Hayley completed her PhD at the University of Queensland, studying the effects of root-zone salinity on plant production and water use of tropical and subtropical pasture species adapted to southern Queensland. She has experience in the intensive and extensive grazing systems of northern Australia, and agricultural research in South East Asia. Hayley has worked on a variety of research and extension activities associated with feed base improvement, plant breeding and toxicology.
Use of nitrate salts, canola oil and cyseamine as feed additives to reduce enteric methane emissions - Laura Villar
Tuesday 6th June 2017
Enteric methane (CH4) is produced by ruminants during the fermentation of the feed. At global level livestock emits in the atmosphere 18% of the total anthropogenic emissions. Livestock animals are rising to respond to the growing demand of food. Reduction of CH4 from livestock is possible through various strategies. Dietary strategy appears to have encouraging results on reducing CH4 without lowering the productivity of the animals. Nitrate salts and dietary oils have been among the most promising additives. Nitrate may also replace urea as a non-protein-nitrogen source in protein-deficient diets. More recently, cysteamine hydrochloride (CSH) has been shown as an effective antimethanogenic additive and may increase the productivity of animals in intensive systems. We investigated the effect of feeding nitrate, canola oil or CSH on CH4 emissions and the role of nitrate and CSH as feed additives in low-quality roughage diets.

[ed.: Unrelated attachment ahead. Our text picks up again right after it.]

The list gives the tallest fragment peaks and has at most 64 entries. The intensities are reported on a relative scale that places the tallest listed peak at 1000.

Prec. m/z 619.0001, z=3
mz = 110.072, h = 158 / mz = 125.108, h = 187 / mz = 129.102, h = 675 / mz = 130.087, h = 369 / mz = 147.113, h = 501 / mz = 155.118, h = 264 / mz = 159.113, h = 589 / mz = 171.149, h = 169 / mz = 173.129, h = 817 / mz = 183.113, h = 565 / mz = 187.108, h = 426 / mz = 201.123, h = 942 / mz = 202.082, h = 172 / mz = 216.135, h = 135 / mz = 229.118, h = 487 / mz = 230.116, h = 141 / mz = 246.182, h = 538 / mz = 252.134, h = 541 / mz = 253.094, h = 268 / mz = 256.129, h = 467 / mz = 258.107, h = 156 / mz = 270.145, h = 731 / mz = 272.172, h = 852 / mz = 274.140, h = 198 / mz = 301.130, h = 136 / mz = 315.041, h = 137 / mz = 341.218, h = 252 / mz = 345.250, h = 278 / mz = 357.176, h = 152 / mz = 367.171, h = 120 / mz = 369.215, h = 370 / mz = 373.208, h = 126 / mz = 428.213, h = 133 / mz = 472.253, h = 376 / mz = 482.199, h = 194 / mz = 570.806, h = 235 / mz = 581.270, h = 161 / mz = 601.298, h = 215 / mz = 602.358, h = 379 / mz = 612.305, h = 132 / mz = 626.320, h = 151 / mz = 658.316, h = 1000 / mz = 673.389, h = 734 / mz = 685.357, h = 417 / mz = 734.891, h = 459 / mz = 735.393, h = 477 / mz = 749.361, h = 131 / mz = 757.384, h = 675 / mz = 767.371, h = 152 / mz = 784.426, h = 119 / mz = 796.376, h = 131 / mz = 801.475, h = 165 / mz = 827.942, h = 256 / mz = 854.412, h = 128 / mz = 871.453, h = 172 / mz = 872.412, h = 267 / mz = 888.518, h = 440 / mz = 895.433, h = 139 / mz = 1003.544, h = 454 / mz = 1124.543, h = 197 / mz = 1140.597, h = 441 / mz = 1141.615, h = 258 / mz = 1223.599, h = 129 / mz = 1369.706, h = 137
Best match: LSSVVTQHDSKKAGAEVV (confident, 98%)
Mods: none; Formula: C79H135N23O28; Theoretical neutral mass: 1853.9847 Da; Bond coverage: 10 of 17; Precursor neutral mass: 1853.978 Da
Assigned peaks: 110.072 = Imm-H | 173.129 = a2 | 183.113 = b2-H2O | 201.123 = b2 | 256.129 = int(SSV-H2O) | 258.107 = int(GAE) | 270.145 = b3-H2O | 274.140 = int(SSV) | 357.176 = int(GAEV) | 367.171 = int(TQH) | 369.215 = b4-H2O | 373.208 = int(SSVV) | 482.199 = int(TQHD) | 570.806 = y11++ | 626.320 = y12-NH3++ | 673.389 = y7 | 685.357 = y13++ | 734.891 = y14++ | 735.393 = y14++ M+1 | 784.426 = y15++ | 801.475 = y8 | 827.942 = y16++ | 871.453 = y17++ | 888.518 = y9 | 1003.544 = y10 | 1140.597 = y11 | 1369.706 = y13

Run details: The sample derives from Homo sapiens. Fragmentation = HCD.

Laura Villar is an Agricultural Engineer in her second year of her PhD. Laura is investigating the effect of feed additives on reducing methane emissions, focusing on nitrate metabolism in the rumen, using respiration chambers to measure methane production from ruminants. Laura received a scholarship from the National Institute for Agricultural Research from Argentina (INTA), where she has been involved with small ruminant research in extensive conditions in Patagonia for 10 years. After completion of her PhD, Laura plans to contribute ideas for methane mitigation strategies by using feed additives in Argentina.
Prenatal stress and neonatal behaviour in lambs - Lea Labeur
Tuesday 23rd May 2017